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#a68 :: Wrist Rocket

April 21, 2008

ENLARGEThe year that she spent chained to the crown of a 400-year-old sequoia was perhaps one of her shortest.

The winter was mercifully mild. The fire season breathlessly exciting but 3 miles away and short.

And the weekly trysts with her strapping support team leader in an elaborate system of web belts and pulleys they rigged up in the densest boughs proved invigorating and electrifying – particularly every time she arched her back and saw nothing but 130 dizzying feet of air between her sweaty brows and the forest floor below …

Yet as June dragged into August, for sale drugs she grew weary of “El Viejo, look medicine ” as she came to call the old tree.

Falcon shit smeared the wifi antenna she used to leech the logging company’s WAN, and squirrels were forever dropping half-eaten pine cones into the weekly Sterno-fired warm bath she cooked up in a galvanized steel bucket on the northernmost platform to scrape off the constant accretion of sap that seemed to cling to her every hair and unclothed pore.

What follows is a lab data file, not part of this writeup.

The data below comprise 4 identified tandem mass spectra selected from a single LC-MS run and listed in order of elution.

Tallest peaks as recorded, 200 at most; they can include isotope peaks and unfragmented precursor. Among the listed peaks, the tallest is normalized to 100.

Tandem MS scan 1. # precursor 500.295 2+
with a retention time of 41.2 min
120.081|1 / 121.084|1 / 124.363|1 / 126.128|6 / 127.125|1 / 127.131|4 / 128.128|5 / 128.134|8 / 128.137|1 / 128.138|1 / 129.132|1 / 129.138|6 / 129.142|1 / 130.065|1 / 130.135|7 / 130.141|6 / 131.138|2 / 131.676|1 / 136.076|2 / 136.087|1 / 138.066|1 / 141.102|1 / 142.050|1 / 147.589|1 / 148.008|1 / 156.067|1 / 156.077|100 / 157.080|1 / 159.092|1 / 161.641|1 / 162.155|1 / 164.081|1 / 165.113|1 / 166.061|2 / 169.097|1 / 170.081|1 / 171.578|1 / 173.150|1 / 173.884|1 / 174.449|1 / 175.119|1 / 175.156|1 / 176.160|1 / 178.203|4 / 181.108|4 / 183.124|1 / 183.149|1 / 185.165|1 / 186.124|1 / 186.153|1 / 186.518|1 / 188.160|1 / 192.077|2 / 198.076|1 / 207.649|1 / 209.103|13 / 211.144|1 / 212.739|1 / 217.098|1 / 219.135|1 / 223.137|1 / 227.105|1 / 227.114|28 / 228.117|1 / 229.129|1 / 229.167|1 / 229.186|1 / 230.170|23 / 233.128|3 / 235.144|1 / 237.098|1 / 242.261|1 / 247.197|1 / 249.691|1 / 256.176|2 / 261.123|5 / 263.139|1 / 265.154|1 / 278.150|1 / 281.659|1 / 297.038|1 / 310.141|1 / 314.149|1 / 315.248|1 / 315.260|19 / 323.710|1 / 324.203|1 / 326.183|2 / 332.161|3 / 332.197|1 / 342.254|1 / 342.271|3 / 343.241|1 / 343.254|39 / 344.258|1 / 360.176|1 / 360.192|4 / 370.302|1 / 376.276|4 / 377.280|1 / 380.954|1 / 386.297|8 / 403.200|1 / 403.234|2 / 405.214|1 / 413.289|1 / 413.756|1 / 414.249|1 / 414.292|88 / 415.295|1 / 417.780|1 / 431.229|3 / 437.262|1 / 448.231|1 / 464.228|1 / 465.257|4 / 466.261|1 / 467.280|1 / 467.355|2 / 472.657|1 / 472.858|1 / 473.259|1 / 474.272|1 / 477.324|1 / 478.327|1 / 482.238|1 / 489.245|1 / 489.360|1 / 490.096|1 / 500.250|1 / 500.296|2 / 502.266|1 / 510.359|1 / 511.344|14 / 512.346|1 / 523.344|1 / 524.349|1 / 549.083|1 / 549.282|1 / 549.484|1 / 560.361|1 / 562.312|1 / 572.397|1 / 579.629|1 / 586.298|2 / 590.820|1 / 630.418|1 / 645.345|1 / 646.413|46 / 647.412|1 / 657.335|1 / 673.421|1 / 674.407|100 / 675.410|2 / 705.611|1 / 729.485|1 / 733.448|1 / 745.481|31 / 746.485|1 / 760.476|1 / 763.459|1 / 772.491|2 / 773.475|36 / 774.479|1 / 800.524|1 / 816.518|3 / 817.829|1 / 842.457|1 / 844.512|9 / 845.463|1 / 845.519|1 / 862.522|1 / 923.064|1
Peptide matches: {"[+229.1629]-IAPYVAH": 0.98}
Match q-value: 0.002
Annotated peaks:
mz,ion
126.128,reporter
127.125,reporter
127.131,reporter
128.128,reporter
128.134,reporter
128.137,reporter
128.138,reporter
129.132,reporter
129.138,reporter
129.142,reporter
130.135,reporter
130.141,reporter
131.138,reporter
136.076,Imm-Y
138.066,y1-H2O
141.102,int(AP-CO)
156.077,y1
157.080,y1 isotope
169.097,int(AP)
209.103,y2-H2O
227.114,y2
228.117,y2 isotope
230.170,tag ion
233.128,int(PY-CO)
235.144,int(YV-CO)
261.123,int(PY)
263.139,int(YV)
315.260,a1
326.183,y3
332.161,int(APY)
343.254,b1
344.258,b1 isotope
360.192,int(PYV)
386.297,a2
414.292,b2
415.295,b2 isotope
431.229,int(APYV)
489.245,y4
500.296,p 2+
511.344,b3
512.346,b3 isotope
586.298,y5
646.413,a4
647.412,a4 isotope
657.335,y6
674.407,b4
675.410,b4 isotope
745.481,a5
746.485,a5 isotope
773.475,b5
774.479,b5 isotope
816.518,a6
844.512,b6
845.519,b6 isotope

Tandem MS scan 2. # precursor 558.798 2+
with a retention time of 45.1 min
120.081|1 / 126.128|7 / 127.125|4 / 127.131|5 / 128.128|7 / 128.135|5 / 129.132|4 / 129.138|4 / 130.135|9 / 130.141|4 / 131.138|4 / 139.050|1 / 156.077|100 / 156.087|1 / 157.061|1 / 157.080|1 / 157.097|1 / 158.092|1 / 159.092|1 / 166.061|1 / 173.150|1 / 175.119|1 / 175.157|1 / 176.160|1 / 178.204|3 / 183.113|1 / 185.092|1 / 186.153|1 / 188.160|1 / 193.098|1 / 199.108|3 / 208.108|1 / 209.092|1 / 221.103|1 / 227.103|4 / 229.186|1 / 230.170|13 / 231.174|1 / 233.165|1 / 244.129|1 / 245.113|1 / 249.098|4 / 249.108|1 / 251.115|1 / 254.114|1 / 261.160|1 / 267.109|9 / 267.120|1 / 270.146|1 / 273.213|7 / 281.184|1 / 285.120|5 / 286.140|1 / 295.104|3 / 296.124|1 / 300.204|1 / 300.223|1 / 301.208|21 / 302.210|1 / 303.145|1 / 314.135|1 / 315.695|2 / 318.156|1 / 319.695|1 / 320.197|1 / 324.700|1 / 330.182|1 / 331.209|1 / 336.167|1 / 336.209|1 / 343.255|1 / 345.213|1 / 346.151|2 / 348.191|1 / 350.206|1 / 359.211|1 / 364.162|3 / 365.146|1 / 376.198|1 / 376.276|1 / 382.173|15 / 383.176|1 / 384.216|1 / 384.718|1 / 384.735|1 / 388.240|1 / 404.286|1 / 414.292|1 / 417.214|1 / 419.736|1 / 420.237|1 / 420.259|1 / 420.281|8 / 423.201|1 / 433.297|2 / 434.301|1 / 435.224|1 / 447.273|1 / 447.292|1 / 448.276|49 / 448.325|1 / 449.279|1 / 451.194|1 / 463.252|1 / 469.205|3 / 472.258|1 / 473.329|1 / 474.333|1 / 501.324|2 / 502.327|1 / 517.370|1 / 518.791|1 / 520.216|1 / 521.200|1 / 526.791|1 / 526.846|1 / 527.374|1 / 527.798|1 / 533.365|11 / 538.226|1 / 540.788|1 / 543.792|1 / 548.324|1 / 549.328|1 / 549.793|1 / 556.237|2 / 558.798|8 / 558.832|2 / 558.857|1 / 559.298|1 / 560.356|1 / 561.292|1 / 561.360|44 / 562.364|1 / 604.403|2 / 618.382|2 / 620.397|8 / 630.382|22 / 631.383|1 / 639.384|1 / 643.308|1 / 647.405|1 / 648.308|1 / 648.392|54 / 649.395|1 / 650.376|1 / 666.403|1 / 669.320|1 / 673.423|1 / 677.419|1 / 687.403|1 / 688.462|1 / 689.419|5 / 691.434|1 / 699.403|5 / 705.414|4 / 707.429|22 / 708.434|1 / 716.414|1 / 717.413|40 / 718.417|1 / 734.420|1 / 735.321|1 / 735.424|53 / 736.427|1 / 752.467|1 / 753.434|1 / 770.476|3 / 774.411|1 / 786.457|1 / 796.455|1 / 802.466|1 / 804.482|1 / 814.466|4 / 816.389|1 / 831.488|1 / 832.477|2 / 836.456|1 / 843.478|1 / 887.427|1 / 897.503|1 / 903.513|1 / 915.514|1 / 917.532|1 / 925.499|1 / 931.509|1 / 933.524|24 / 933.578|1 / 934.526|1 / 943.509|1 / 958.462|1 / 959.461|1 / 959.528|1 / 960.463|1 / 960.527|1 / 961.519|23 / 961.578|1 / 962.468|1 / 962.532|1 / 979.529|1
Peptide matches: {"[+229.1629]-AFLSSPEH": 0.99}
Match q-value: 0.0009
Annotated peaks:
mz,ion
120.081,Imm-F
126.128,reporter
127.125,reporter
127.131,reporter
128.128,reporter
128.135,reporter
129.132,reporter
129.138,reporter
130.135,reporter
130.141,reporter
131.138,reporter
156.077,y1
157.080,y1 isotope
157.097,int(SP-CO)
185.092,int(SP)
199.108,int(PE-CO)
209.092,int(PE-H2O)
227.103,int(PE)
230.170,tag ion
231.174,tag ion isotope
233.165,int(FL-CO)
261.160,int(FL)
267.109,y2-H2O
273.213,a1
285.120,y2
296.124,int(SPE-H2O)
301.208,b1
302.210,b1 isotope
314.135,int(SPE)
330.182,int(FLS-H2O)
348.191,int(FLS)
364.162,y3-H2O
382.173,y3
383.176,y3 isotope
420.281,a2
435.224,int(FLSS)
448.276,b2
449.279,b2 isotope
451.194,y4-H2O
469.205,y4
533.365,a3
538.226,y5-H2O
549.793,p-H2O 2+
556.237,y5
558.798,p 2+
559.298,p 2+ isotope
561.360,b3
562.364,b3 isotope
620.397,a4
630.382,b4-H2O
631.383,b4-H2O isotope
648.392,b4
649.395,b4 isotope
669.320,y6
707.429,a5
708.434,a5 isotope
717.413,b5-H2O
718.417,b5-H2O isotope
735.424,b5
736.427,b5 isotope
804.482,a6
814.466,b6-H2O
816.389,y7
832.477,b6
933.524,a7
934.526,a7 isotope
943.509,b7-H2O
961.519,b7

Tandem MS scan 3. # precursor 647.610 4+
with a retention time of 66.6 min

Even the reporters had stopped coming by: “Call us when you’re ready to come down,” the least diffident of them emailed one day.

Oh, she would do much more than call.

In the dead of night, she stuffed her rucksack – the laptop, the Patagonia-supplied wardrobe, the sheaf of letters from Miss Gooch’s 3rd grade class, the photo of her long-dead cat, the airline ticket and the keys to the Boxster that Pedro (for that was the support hunk’s name) kept garaged and ready 3 miles down the road – and climbed into her rappelling harness.

She stepped backward off the tree and hung for a minute, before she locked off the rope.

This would not hurt old man tree, but it might take a logging truck or two with it.

She lit the wick on the little glass pill bottle she had laboriously stuffed with matchheads, gingerly slipped it into the pouch of her WristRocket and stiffarmed the slingshot frame toward a neighboring Doug fir.

Then she drew the burning payload back to her ear until she could hear the elastic creak.

(Adapted from something I posted on The WELL a few years back.)

Filed under: Microfiction, Tool, weapon | Comments (1)

1 Comment

  1. #a387 :: Pinballs | HEAVY LITTLE OBJECTS March 10, 2009 @ 8:20 pm

    […] You can also imagine the havoc you could wreak with a pouchful of them and one of these. […]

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